Jun 28, 2010 at 10:37 am · @ReplyReply to this comment ·
    • DSMJSM
      DSMJSM

      I work at an LGBT non-profit — our whole focus is canvassing, and our field team does it tirelessly — but there was nothing more inspiring for that work than traveling this weekend to the Pride Parade in Chicago. My travel partner and I admitted to each other on the drive back that we both had moments of being really choked up by the number of people, gay and straight, and boundless energy and sheer joy of the crowd (I’m tearing up a little now just thinking about it). It was awe-inspiring, and we all need a break in the constant work for some fun, and some proof the tide is turning. Thank you for bringing up the vital point about needing each other — drawing the inspiration and energy from each other to keep trudging slowly forward — and I’ve decided today is the day I stop apologizing for thinking such “corny” thoughts.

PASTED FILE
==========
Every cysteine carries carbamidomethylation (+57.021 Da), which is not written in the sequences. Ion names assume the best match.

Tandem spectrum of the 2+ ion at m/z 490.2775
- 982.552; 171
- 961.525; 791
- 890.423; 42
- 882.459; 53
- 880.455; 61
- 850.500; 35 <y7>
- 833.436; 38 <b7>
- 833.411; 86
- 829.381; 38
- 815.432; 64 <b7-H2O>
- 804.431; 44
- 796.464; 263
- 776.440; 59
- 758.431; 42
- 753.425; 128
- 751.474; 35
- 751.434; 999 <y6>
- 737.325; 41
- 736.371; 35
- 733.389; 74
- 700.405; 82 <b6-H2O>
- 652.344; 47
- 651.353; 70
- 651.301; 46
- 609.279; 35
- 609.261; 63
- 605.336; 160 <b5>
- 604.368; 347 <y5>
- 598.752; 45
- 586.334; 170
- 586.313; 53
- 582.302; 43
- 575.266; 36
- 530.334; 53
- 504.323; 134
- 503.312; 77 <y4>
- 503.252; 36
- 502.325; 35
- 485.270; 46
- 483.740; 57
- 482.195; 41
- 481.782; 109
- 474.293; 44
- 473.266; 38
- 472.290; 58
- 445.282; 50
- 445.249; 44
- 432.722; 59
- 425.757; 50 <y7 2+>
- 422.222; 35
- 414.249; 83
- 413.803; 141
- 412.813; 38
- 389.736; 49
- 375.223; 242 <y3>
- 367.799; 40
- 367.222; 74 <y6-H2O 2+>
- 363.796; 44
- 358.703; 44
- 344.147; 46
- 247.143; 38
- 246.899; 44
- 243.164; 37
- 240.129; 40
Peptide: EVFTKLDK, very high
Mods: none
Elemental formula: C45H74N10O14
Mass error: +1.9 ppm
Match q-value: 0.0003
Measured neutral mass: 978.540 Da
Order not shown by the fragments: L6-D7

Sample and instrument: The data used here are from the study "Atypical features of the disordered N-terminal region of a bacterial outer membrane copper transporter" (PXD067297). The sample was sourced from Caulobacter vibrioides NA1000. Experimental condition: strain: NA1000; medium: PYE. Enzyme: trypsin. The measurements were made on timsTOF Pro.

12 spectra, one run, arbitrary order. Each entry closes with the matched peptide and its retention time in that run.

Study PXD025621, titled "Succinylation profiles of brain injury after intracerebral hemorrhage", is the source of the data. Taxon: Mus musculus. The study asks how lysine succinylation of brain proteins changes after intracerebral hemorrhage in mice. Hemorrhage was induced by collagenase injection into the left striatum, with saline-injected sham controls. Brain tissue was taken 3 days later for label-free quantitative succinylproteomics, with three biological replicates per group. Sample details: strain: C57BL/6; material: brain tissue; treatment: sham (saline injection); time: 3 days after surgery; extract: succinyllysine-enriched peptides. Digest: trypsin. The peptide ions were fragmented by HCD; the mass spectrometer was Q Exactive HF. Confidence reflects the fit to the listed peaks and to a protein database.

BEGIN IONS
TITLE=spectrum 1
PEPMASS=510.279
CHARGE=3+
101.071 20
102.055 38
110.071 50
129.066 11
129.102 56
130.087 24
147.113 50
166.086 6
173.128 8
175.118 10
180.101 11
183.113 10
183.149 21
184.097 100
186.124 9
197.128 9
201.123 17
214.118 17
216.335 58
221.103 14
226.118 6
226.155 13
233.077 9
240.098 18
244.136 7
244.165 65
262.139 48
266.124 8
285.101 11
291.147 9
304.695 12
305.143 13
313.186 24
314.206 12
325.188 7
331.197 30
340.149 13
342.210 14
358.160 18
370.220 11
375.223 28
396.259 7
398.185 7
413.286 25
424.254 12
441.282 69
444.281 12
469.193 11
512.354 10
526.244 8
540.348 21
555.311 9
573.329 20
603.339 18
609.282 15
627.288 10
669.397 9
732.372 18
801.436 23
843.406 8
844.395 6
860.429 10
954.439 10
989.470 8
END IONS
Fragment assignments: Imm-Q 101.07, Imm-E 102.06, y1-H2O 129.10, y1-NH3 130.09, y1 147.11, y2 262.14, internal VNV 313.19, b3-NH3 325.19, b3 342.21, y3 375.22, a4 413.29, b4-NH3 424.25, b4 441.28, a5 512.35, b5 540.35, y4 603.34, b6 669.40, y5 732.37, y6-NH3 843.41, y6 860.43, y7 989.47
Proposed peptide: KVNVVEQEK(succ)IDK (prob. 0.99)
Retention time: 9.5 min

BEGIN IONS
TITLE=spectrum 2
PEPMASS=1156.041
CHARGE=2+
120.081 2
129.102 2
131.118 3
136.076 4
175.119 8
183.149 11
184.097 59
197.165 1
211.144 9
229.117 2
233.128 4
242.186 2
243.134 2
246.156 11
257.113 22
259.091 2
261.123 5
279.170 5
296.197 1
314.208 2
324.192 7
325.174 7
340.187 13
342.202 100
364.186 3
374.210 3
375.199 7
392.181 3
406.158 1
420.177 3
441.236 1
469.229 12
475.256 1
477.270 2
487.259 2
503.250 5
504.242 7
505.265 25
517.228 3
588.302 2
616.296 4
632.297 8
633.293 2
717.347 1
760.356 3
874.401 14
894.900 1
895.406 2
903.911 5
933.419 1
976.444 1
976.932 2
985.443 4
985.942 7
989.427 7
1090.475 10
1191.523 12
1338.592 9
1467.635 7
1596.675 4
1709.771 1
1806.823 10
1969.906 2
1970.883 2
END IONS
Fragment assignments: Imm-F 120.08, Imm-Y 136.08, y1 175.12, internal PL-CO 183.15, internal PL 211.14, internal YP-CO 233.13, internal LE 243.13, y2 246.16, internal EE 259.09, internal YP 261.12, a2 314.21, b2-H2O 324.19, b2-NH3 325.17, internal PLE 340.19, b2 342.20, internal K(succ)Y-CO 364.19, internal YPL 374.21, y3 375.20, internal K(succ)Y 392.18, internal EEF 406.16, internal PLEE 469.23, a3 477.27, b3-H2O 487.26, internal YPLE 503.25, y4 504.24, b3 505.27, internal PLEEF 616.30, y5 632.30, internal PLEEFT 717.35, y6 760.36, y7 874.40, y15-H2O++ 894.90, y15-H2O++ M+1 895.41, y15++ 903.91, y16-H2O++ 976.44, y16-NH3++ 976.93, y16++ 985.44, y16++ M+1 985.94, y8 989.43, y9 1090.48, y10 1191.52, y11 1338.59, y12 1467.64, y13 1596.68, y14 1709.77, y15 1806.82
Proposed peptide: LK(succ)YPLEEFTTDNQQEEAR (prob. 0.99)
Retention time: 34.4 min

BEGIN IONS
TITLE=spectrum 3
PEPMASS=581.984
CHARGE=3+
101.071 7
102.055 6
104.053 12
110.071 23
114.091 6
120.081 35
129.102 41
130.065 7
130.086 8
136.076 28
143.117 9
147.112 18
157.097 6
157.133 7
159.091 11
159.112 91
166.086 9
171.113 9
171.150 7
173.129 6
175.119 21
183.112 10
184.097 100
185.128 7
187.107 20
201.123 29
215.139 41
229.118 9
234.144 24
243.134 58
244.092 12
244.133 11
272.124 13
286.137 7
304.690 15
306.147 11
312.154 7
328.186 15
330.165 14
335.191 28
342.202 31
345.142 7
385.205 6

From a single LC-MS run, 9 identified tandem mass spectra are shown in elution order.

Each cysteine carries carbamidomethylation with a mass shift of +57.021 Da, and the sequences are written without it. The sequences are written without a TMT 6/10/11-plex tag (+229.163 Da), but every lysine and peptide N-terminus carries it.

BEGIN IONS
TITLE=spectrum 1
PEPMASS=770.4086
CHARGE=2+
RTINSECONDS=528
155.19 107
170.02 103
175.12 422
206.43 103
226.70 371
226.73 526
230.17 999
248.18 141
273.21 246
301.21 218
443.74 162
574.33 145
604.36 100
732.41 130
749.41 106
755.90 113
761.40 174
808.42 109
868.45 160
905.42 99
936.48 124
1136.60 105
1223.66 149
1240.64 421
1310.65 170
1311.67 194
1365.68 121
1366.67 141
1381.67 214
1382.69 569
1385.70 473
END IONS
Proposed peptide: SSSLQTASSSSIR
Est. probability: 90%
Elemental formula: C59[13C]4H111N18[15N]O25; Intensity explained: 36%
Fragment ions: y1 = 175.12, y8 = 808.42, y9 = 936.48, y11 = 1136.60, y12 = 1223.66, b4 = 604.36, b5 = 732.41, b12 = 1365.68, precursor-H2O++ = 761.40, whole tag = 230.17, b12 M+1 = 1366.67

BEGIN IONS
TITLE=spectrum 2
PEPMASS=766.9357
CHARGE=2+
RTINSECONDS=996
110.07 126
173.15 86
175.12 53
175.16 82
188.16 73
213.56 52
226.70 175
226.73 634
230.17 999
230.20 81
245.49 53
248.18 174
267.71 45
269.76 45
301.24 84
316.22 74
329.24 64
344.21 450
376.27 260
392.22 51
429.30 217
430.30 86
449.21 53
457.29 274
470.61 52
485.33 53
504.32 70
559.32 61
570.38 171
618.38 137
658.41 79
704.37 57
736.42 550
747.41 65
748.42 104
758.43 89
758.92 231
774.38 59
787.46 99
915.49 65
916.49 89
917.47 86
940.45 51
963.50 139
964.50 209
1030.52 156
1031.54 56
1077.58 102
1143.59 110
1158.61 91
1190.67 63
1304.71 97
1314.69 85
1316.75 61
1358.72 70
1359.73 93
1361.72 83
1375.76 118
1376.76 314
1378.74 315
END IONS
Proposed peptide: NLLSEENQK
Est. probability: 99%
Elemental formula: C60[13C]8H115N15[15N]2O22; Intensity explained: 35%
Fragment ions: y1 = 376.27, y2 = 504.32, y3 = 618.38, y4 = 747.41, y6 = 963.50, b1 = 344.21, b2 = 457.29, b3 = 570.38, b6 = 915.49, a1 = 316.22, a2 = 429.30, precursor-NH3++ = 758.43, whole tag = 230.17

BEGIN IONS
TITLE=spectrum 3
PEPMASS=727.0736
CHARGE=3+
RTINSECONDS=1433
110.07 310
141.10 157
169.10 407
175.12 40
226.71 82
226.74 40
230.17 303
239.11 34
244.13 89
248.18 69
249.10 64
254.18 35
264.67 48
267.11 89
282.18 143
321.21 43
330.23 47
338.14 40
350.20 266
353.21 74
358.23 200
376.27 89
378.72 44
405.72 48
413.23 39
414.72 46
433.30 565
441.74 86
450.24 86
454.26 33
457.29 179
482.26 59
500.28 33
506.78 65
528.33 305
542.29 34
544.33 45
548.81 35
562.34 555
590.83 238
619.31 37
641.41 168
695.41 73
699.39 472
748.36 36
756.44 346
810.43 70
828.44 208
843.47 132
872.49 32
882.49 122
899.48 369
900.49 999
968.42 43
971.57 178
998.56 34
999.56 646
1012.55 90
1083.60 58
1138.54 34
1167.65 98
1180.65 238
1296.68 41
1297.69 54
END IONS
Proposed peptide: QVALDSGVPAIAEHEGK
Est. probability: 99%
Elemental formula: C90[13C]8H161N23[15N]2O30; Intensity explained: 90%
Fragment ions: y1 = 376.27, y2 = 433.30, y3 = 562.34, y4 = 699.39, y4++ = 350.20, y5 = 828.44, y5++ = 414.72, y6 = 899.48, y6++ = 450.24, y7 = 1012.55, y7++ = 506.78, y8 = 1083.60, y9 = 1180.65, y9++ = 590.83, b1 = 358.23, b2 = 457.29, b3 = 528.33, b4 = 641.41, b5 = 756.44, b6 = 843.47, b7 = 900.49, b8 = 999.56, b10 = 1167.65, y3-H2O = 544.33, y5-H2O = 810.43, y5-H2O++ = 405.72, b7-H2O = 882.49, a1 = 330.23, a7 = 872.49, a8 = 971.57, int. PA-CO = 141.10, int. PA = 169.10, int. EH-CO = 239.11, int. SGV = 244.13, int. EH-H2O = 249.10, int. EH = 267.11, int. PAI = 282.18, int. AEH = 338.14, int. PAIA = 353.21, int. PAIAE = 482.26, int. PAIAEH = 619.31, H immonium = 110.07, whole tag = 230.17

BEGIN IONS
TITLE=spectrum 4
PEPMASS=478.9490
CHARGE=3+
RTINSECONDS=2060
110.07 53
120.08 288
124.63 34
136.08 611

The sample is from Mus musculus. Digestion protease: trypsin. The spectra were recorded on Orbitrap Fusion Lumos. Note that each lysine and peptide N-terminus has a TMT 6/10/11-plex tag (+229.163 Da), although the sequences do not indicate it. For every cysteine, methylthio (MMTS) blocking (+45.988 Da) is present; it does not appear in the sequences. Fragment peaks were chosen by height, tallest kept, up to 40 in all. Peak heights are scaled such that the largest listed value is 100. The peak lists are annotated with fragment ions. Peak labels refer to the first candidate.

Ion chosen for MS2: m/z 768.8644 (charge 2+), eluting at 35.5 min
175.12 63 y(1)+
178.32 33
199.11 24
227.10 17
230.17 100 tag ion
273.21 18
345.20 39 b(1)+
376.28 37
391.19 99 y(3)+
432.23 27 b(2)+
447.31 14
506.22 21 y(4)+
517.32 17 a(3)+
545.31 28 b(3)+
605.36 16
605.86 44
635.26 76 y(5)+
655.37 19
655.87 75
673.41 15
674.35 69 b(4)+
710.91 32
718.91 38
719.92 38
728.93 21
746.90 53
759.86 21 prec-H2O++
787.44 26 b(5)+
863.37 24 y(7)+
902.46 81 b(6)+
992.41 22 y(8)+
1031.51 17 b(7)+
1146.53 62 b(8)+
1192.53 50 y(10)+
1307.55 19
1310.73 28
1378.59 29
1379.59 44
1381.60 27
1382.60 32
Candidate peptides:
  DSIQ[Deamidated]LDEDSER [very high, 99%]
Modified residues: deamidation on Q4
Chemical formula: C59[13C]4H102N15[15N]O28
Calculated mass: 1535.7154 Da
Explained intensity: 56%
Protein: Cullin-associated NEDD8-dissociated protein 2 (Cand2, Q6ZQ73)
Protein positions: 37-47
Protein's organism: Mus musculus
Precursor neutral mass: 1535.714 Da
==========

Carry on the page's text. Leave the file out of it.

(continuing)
Jun 28, 2010 at 12:24 pm · @ReplyReply to this comment ·
    • matt
      matt

      Thanks for one of the best posts I’ve read on Queerty — I couldn’t agree more. Of course we should keep on fighting but let’s take the time to celebrate how far we’ve come.

      A great article about one of our real heros…
      http://www.nytimes.com/2010/06/28/nyregion/28storme.html?ref=nyregion

      Jun 28, 2010 at 3:27 pm · @ReplyReply to this comment ·
    • Draekz
      Draekz

      I agree with Reed. Gay Pride USED to be what you describe. PRIDE is no longer that in most places…

      Its a COMMERCIAL/MONEY MAKING extravaganza that has little do to with “Pride” and much more to do with selling underwear/sex toys.

      Don’t kid yourself about why PRIDE is still around in 2010 in North America (I am NOT speaking about Pride parades in any other country, like the one you mentioned, I am specifically talking about North America)

      I’m gay, but I’m not a PRIDE PARADE gay. I want people to see me for who I REALLY AM, not see me as a S/M Leather muscle bear showing off too much in public making a mockery of LGBT people everywhere.